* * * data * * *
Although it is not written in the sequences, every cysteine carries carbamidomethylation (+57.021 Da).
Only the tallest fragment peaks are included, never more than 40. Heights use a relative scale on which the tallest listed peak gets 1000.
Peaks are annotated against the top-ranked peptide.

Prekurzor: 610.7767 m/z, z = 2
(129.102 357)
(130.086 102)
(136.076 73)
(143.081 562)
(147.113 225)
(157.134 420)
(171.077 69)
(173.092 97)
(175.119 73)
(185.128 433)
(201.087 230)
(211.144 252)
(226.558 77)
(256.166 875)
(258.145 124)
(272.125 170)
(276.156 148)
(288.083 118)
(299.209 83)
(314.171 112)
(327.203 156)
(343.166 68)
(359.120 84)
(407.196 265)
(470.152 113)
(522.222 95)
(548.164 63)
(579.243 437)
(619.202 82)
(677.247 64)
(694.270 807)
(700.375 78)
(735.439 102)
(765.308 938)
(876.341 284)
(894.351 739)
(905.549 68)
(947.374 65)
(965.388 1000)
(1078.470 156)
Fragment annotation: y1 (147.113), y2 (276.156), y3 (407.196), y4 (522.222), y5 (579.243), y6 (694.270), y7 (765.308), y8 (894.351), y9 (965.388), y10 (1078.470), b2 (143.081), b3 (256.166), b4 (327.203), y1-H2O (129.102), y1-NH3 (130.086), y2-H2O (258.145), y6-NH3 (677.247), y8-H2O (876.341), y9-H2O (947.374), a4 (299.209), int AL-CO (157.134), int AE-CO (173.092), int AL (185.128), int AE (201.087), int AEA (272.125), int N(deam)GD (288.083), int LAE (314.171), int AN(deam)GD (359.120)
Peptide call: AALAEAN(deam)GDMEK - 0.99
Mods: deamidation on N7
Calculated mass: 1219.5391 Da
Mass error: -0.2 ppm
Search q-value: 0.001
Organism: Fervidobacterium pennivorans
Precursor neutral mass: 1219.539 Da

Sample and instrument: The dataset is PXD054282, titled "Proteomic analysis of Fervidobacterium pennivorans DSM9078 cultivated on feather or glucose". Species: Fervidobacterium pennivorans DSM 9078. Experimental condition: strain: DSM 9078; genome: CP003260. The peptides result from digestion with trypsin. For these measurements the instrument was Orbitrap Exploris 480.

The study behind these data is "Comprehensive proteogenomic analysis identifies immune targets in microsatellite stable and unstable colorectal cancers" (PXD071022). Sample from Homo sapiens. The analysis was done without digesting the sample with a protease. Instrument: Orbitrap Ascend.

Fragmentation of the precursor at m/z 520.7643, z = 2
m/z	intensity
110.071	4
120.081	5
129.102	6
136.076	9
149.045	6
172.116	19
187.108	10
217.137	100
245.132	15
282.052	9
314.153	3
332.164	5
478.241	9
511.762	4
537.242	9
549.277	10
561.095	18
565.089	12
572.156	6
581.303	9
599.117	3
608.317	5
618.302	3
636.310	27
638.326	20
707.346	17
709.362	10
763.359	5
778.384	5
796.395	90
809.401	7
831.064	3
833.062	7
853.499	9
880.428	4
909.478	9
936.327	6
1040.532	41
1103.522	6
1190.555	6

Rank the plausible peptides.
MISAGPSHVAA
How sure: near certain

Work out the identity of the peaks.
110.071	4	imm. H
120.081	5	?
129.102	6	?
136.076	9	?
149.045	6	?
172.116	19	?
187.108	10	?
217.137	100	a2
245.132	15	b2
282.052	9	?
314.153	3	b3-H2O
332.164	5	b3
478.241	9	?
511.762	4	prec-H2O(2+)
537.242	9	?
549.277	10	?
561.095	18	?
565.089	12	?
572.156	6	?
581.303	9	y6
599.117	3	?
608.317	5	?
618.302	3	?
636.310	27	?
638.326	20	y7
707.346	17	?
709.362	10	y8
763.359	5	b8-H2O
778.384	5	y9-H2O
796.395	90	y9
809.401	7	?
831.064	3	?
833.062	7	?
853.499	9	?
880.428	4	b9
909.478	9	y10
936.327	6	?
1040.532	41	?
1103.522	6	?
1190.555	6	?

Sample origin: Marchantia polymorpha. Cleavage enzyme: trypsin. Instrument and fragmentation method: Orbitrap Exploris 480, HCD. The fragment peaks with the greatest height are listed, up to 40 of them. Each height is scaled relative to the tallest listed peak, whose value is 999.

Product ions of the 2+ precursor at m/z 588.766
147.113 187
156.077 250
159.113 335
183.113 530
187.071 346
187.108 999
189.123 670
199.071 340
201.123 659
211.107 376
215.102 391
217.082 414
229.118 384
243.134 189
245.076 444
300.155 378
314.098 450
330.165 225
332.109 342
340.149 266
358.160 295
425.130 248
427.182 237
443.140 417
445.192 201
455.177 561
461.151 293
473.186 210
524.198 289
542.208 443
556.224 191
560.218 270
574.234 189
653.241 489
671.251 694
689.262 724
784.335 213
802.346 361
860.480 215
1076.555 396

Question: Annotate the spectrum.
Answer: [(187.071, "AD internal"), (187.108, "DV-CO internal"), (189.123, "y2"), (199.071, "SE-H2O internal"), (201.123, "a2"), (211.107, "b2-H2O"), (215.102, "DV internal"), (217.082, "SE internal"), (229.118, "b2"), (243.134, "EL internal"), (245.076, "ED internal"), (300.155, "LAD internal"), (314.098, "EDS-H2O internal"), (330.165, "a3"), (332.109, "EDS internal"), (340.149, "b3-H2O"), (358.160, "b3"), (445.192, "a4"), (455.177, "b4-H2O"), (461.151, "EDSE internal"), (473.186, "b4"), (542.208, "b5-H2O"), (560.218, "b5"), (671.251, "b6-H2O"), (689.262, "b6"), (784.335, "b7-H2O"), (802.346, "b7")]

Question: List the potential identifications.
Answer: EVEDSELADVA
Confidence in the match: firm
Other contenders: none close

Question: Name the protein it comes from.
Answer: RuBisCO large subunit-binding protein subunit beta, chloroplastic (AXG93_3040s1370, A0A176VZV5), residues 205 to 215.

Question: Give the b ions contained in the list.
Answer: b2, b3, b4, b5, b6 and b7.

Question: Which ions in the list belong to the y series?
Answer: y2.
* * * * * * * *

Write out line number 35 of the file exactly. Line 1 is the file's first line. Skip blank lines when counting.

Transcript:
(694.270 807)